Clinton and Sanders Clash in the First One-On-One Debate

The first debate saw Clinton and Sanders clash on different issues including US foreign and Wall Street.

Clinton and Sanders Clash in the First One-on-one Debate

Ms. Hilary Clinton cast Bernie Sanders as an idealist who will never be able to get things going. Bernie Sanders, on the other, said that Ms. Clinton had links to the establishment that will never allow her to bring real change.

The Clinton and Sanders clash was the first since the two were left the only Democratic candidates this week. The debate happened in New Hampshire which became more intense due to the absence of a third candidate on stage.

Hilary Clinton also said that her opponent’s proposals regarding healthcare were unachievable due to the costs associated with them. She accused him of making attempts to depict her as an agent of the Wall Street owing to the donations for her campaigns, and the hefty fees she had been paid for making after-dinner speeches.

“It’s time to end the very artful smear that you and your campaign have been carrying out,” she said.

The senator from Vermont use the same attack against Clinton which has become one of his favorites: She supported the war in Iraq yet she questioned the foreign policy expertise of other candidates.

The Clinton and Sanders clash also saw another emerging phenomenon: when you are doubtful, blame Obama. Both the candidates, when they felt vulnerable about certain issue, turned to the incumbent president for defense.

When Sanders asked her questions regarding her ties with the big corporations, Clinton replied that Obama had also taken donations from the Wall Street giants yet he had not shied away from passing comprehensive reforms. She said that the president did this because he was a responsible person.

Later during the Clinton and Sanders clash, when the latter was asked about his views on foreign policy and why he was willing to support the Iran nuclear deal, he said that he was in agreement with Obama on the subject.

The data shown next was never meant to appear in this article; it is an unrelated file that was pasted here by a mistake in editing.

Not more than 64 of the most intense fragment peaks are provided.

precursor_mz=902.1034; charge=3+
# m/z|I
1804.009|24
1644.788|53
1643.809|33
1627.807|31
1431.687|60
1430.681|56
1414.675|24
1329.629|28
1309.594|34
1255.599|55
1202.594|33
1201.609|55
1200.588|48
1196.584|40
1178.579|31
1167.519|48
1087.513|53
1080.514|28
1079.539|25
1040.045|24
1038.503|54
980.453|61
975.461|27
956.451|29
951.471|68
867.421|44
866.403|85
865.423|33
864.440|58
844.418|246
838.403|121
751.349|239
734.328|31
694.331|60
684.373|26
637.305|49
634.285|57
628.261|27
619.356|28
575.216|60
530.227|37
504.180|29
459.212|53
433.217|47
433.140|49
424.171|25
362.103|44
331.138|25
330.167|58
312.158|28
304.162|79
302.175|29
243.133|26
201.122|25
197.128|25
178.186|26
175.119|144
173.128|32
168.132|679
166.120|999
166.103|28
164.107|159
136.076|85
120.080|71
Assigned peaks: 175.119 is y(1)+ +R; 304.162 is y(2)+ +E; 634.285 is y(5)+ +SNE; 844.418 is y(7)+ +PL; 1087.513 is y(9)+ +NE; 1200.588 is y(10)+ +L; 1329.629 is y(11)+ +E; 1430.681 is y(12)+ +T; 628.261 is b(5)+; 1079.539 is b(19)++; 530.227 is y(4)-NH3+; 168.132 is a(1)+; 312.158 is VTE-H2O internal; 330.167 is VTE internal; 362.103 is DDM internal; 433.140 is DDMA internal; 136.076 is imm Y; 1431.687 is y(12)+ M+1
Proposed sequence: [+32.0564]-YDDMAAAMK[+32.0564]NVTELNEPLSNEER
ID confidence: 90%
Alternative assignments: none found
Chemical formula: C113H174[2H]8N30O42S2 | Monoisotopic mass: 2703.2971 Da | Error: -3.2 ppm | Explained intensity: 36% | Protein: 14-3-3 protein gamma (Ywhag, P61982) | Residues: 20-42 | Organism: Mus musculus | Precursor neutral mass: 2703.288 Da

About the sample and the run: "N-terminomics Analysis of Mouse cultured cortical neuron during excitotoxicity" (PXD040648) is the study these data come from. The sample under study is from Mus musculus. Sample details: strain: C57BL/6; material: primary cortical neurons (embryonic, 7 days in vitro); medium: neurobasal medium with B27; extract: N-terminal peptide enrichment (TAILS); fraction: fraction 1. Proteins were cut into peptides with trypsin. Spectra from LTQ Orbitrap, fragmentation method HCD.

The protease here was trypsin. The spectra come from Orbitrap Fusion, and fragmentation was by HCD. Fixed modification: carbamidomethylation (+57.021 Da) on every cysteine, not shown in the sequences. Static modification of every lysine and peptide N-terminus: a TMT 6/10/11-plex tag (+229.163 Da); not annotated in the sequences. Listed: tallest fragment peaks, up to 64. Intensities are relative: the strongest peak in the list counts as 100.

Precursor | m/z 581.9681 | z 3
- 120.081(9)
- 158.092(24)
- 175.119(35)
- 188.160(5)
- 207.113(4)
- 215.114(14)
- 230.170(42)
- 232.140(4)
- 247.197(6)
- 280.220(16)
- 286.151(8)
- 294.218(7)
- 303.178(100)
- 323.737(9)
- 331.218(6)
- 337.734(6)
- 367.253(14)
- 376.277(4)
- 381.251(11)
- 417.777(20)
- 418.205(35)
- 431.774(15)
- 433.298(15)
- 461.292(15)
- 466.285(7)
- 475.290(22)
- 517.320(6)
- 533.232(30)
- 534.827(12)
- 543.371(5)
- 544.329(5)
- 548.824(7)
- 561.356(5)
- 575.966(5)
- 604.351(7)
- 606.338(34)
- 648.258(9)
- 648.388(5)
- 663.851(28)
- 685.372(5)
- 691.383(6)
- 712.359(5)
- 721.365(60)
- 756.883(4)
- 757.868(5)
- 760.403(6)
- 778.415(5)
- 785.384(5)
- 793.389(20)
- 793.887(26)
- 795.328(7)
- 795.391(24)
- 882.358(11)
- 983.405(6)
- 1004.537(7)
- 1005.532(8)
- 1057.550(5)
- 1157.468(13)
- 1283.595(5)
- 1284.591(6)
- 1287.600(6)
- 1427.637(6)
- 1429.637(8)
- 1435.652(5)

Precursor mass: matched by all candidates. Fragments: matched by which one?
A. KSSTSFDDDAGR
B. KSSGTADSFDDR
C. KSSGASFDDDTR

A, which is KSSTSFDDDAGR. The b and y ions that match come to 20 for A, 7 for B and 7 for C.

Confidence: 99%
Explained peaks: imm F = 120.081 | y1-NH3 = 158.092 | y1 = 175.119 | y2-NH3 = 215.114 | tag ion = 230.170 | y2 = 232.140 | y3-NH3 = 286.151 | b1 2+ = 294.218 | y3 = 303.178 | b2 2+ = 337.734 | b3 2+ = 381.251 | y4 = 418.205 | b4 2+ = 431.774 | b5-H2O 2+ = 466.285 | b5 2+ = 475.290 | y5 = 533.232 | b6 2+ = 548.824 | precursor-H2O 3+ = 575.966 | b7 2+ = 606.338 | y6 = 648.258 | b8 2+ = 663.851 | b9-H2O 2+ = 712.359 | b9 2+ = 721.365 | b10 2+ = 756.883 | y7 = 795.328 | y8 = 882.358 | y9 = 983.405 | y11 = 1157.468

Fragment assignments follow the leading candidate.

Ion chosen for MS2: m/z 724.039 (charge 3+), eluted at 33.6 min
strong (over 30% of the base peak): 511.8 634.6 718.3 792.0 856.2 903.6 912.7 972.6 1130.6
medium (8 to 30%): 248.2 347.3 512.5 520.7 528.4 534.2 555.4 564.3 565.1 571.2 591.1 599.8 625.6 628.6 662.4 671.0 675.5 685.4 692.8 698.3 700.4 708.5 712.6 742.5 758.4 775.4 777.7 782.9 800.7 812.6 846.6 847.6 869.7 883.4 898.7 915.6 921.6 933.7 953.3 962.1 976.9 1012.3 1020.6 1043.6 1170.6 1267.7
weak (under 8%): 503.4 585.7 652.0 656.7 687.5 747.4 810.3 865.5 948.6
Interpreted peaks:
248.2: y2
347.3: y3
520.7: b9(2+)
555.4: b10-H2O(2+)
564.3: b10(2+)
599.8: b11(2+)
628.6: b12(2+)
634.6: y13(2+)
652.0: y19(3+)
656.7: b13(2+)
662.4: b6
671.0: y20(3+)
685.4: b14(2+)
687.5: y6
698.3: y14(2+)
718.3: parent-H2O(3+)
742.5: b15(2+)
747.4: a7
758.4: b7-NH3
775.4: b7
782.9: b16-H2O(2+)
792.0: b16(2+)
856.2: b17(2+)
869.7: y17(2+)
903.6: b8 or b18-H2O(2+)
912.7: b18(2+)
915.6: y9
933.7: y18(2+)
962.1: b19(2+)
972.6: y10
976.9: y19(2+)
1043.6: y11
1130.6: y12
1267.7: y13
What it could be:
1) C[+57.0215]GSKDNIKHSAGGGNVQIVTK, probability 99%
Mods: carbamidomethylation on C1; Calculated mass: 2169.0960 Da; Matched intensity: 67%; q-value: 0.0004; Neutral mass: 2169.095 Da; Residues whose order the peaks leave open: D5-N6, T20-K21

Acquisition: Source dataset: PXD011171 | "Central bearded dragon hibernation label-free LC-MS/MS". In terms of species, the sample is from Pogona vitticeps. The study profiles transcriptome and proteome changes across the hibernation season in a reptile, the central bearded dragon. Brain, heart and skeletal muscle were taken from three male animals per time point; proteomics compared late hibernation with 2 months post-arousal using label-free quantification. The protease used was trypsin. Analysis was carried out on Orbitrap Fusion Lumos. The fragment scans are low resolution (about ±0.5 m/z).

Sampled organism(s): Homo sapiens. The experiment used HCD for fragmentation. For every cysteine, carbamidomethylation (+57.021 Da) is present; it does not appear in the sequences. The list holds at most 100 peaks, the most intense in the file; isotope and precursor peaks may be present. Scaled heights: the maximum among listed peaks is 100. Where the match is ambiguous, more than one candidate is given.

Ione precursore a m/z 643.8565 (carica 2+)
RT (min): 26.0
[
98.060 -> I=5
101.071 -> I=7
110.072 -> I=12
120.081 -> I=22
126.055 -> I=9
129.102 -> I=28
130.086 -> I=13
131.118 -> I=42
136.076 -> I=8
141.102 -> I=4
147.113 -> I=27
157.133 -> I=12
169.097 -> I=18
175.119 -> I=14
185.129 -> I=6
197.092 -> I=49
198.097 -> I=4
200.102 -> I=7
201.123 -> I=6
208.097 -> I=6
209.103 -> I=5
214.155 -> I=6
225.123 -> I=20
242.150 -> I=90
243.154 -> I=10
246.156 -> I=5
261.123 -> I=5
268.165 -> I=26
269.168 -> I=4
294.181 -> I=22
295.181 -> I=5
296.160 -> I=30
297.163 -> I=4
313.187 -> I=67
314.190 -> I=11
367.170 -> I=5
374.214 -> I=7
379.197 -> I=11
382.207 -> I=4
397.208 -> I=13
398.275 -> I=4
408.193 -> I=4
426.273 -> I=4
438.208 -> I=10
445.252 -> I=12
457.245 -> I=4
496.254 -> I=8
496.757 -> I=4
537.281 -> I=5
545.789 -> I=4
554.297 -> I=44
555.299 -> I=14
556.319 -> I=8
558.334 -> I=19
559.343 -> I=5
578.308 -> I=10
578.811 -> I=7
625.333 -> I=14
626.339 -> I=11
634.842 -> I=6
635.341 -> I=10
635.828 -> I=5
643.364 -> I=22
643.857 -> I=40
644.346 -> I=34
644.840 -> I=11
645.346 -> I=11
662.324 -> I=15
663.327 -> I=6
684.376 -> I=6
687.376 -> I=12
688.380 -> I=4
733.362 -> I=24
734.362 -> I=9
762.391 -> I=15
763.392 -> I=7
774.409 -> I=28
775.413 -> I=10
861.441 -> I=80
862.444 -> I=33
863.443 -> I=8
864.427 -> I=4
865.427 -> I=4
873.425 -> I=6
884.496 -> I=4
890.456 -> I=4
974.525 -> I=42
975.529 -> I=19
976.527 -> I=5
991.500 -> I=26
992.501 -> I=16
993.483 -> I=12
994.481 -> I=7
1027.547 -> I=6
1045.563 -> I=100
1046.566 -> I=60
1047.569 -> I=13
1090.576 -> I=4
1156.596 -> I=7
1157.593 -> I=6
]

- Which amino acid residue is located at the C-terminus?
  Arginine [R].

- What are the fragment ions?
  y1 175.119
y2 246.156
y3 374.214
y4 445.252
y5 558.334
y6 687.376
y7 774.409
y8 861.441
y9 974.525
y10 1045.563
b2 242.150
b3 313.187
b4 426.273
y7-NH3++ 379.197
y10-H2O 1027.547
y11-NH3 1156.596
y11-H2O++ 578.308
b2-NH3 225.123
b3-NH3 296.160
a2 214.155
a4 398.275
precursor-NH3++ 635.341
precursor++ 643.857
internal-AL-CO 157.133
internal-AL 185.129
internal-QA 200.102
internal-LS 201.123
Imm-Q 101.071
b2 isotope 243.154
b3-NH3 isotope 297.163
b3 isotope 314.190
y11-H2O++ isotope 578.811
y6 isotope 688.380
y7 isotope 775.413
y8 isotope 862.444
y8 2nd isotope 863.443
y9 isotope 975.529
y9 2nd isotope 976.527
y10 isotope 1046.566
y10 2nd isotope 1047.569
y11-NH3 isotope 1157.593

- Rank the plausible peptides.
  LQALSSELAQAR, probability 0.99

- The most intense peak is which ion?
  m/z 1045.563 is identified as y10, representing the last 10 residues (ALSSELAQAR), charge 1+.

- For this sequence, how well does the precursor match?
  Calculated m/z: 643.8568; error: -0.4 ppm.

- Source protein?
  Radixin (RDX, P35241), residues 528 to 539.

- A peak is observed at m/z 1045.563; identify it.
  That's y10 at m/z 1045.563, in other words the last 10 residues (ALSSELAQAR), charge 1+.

Barrack Obama is still very popular within his own party and its supporters and he sort of offered a very easy refuge when the candidates were faced with a problematic question.

Mr. Sanders does have a very strong point here: polls are showing that most the electorate – especially the Democrats – is much more concerned about the economy rather than the foreign policy of America and how it affects the international affairs.

Despite some very heated moments during the Clinton and Sanders clash, the debate did end on a warm note. Clinton joked that if she managed to win the nominations, the first person to receive a call from her will be Bernie Sanders.

Martin O’Malley, the former governor of Maryland, quit the Democratic race on Monday.  He had earned a distant third position in the Iowa vote. Bernie Sanders already has a big lead in New Hampshire that borders the state of Vermont.

Both Democratic and Republican parties will announce their formal presidential candidates in July.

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